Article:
After U.S. forces captured the prison during the 2003 invasion of Iraq, it was placed under the command of Brig. Gen. Janis Karpinski, who led the 800th Military Police Brigade, and in Aug., 2003, was reopened and used to hold criminals and later those suspected of terrorist activities. In September military intelligence officers assumed control of parts of the facility, and the following month Col. Thomas Pappas, head of the 205th Military Intelligence Brigade, assumed command of the prison. In Oct., 2003, International Red Cross inspectors detected
serious violations of human rights at Abu Ghraib, and the Army's provost marshal reported grave problems there and at other prisons. As early as April and May, however, the Red Cross and United Nations had raised concerns about the treatment of Iraqi prisoners by U.S. forces.
In the wake of the events of Sept. 11, 2001 (see 9/11 , U.S. President George W. Bush stated (2002) that the Geneva Conventions would not apply to terrorist detainees, who were deemed
unlawful combatants instead of prisoners of war he also insisted that they would be treated humanely. However, the government sanctioned the use of
enhanced interrogation techniques on real and suspected members of the Taliban and Al Qaeda held at Guantánamo Bay, Cuba, including such methods as waterboarding (designed to induce a feeling of drowning), which the U.S. military had long considered a war crime. These techniques seem to have been adapted for use at Abu Ghraib, where the military police were encouraged by intelligence officers to
loosen up suspects prior to interrogation.
In Jan., 2004, reports by soldiers of abuse at Abu Ghraib led to an Army investigation headed by Maj. Gen. Antonio Taguba, who detailed widespread abuses there in a Mar., 2004, report. Investigations of Abu Ghraib and other Iraqi detention facilities were also conducted and reported by the International Red Cross in Feb., 2004. Beginning in April, reports in the U.S. media explicitly revealed to the public the extent of the physical and sexual abuse of Abu Ghraib detainees, many of whom were civilians who had not been charged photographs showed the abused, mostly naked Iraqis, some of whom were accompanied by smiling U.S. soldiers. A worldwide outcry followed the release of the photos, and many believe they increased support for the insurgents in Iraq. Later, videotapes of various abuses were also discovered those and other photographs not seen by the public were described as showing cruel, sadistic, and inhuman acts, including rape, sodomy, and murder.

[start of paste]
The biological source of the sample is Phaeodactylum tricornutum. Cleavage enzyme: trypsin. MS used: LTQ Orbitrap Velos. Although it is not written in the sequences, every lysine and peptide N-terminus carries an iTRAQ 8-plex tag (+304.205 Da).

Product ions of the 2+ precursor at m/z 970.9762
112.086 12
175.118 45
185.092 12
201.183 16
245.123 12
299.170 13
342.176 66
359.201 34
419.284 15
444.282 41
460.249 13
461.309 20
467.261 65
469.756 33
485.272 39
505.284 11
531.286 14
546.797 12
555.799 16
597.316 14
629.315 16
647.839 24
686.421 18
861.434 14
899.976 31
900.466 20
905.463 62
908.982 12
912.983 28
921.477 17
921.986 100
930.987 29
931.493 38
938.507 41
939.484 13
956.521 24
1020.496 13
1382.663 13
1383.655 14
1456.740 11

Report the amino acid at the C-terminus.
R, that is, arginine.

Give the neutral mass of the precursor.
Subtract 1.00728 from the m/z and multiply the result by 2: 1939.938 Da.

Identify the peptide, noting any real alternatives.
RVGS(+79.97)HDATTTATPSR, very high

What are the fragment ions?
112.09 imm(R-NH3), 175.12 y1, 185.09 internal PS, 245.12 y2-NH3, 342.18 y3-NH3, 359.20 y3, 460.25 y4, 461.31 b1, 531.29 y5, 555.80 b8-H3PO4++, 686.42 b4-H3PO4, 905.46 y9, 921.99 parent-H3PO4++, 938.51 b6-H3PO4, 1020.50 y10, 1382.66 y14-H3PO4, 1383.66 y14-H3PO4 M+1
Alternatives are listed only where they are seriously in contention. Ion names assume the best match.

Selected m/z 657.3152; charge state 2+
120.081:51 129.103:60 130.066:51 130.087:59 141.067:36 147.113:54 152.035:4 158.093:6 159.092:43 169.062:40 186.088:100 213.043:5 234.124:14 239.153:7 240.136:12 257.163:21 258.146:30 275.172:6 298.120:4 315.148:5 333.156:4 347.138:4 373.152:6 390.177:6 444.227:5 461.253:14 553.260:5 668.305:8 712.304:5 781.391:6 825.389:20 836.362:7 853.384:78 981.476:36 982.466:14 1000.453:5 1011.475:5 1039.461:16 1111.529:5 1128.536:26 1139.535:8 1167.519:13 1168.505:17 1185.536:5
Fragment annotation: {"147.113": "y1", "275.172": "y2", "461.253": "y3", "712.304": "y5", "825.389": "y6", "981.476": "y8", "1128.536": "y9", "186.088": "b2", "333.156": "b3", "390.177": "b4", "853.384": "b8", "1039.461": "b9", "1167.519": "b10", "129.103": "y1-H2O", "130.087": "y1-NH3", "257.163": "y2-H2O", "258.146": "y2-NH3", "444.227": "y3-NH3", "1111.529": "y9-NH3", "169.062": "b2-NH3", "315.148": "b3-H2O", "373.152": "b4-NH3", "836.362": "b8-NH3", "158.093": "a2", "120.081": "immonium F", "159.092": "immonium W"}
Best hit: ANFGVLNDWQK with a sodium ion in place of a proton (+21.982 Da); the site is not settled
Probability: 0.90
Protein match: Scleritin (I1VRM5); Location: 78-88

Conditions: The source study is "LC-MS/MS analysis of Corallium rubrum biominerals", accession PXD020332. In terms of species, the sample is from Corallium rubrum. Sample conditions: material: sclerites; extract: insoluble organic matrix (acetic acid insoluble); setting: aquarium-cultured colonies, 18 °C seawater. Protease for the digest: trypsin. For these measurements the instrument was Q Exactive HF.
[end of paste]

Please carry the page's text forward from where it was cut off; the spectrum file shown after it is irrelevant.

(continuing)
An Aug., 2004, Pentagon report from a panel chaired by James Schlesinger reported
deviant behavior and a failure of military leadership and discipline at Abu Ghraib. Subsequently, Karpinski was demoted, Pappas reprimanded and fined, and 11 soldiers convicted of crimes. Only one officer, a reserve lieutenant colonel who had commanded the prison's interrogation center, faced court martial, but he was eventually cleared of all charges. The U.S. Defense Dept. rewrote its handbook on interrogation to ban many of the so-called enhanced techniques that had been sanctioned for use in Afghanistan and Guantánamo Bay, but a 2007 executive order by President Bush continued to permit the CIA to use harsh methods in its interrogation of terror suspects. Abu Ghraib was closed as a U.S. military prison in 2006 the Iraqi government reopened it as the Baghdad Central Prison in 2009.
See M. Danner, Torture and Truth: America, Abu Ghraib, and the War on Terror (2004) S. Strasser, ed., The Abu Ghraib Investigations (2004) K. J. Greenberg, J. L. Dratel, and A. Lewis, The Torture Papers: The Road to Abu Ghraib (2005) J. Jaffer and A. Sing, Administration of Torture: A Documentary Record from Washington to Abu Ghraib and Beyond (2007) P. Gourevich and E. Morris, Standard Operating Procedure (2008) studies by S. M. Hersh (2004), D. Levi Strauss and C. Stein (2004), and T. McKelvey (2007) R. Kennedy, dir., Ghosts of Abu Ghraib (documentary film, 2007), E. Morris, dir., Standard Operating Procedure (documentary film, 2008).
The Columbia Electronic Encyclopedia, 6th ed. Copyright © 2012, Columbia University Press. All rights reserved.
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